It began with a casual suggestion made to Woese by Francis Crick, the co-discoverer of DNA’s structure, who mentioned passingly in a scientific paper that certain long molecules in living creatures, because they are built of multiple small units, coded in sequences that change gradually over time, could serve as signatures of the relatedness between one form of life and another. The more similar the sequence, the closer the relative. In other words, comparing such molecules could reveal phylogeny. The new branch of science is called molecular phylogenetics. Wrinkle your nose at that fancy phrase, if you will, and I’ll wrinkle with you, but in fact what it means is fairly simple: reading the ancient history of life from the different sequences built into such molecules. The molecules mainly in question were DNA, RNA and a few select proteins. Carried far beyond Woese and his lab, these efforts have brought unexpected and unimaginable discoveries, fundamentally reshaping what we think we know about life’s history, the process of evolution and the functional parts of living beings, including ourselves.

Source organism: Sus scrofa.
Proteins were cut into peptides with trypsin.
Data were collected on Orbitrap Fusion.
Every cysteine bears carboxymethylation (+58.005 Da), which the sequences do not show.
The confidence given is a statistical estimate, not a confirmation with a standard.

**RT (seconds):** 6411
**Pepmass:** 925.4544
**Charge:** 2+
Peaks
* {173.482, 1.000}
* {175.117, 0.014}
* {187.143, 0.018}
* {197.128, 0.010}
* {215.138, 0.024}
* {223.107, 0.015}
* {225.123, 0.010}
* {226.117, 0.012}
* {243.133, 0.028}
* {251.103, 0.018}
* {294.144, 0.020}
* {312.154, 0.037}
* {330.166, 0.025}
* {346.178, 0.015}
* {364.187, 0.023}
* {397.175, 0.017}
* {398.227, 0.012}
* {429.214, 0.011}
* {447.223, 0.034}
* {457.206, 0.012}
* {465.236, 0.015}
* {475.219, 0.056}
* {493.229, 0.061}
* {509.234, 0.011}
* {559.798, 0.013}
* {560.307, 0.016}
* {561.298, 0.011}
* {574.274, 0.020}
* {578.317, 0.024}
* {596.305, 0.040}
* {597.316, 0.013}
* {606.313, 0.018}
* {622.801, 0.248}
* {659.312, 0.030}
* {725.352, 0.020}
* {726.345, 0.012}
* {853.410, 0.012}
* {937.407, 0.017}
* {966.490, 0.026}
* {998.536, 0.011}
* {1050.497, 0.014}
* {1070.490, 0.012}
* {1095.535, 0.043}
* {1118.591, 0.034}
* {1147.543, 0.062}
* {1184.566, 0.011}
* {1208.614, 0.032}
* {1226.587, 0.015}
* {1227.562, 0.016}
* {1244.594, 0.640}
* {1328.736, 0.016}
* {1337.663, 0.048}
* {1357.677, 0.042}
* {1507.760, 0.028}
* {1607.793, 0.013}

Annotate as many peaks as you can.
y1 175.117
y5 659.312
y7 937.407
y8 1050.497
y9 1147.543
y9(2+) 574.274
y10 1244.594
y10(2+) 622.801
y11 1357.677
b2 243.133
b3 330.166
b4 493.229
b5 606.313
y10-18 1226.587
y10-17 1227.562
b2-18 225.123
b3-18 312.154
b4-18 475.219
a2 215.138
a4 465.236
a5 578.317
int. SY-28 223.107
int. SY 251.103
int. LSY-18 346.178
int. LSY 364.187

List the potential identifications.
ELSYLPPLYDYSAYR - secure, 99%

Woese vanished into his lab, but his insights and methods, and his successors in applying them, have produced in particular one cardinal revelation: The tree of life is not a tree. That old metaphor is obsolete. Life’s history has been far more tangled.

The idea of a “tree of life,” variously construed, goes back a long way in Western thinking — to the Book of Revelation, for instance, wherein the image of the tree seems to represent Christ, with his leafy and fruity blessings for the world. In 1801 the French botanist Augustin Augier used a tree as a kind of chart, for bringing order to the diversity of plants. He clustered major groups together on limbs and depicted minor groups as leaves at the ends of smaller branches. This wasn’t evolutionary thinking; it was just data management.

That simple, pragmatic use of the arboreal metaphor changed profoundly in 1837, when young Charles Darwin, just back from the Beagle voyage and scribbling reckless thoughts in a notebook, drew a small sketch of the first evolutionary tree. Above it he wrote: “I think.” This tree was hypothetical, its branches labeled with letters, not actual species, but what it meant to Darwin was: I think all creatures have arisen from a single source, diverging and changing somehow over time. He didn’t yet have a theory of the evolutionary process — the concept of natural selection would come later — but his sketch at least gave him an image of evolutionary history and its results. From that he could work backward, attempting to deduce the mechanism.